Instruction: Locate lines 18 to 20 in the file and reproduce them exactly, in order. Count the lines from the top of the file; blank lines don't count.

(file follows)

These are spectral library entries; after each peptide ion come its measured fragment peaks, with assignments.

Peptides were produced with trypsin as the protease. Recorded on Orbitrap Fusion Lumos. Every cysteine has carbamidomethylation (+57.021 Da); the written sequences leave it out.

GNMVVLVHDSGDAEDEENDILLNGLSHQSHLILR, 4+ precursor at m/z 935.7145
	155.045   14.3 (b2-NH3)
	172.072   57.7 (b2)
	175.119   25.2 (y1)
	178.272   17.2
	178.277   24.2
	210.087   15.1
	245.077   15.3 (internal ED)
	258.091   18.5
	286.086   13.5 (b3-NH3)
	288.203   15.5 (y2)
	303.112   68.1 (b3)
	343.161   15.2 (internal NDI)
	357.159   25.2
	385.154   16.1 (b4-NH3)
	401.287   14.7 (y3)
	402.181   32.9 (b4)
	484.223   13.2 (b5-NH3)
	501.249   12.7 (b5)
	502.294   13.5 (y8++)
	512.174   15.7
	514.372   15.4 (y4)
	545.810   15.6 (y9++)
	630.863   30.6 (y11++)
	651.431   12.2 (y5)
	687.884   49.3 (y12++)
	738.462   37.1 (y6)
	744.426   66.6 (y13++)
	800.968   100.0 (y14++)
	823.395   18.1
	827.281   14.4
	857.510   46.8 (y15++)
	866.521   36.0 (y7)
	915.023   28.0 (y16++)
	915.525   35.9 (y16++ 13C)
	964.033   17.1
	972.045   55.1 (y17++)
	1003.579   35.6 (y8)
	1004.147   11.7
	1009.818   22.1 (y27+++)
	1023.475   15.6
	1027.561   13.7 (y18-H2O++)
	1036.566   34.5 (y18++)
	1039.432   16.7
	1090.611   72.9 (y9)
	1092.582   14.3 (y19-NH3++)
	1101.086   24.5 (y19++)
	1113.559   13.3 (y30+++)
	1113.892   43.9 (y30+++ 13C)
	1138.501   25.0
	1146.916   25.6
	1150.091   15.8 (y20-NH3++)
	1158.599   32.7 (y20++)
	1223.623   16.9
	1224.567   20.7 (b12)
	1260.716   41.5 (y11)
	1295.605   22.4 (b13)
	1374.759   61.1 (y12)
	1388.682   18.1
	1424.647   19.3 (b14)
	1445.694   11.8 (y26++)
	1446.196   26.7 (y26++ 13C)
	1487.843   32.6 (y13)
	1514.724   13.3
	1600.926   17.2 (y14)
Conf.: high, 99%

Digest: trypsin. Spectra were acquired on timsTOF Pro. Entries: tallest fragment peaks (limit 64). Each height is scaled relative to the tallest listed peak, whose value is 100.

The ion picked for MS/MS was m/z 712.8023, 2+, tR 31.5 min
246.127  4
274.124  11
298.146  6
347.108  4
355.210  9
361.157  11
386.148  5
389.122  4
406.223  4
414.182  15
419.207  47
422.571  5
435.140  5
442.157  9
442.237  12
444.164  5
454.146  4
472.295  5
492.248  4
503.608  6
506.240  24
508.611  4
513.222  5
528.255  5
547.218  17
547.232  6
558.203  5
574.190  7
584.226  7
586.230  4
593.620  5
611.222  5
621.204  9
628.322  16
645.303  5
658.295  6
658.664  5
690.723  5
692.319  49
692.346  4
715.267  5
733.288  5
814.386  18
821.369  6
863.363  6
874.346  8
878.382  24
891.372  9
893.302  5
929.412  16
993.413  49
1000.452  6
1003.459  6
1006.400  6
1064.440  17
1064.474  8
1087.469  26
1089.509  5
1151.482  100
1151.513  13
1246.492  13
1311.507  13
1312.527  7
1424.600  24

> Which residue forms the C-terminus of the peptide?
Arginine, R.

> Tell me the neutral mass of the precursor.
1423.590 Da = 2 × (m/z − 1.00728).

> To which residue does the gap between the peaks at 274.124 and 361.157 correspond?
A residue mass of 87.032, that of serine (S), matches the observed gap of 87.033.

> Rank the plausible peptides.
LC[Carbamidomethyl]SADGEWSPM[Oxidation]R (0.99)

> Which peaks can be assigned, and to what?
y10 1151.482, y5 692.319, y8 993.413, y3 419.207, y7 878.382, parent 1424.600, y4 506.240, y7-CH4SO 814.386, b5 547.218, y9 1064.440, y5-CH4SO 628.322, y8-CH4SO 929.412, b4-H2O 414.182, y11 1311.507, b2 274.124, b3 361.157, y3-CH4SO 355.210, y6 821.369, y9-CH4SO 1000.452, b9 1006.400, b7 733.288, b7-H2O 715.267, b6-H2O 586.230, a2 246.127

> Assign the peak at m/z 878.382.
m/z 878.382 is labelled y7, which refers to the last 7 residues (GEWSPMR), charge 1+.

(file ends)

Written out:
	401.287   14.7 (y3)
	402.181   32.9 (b4)
	484.223   13.2 (b5-NH3)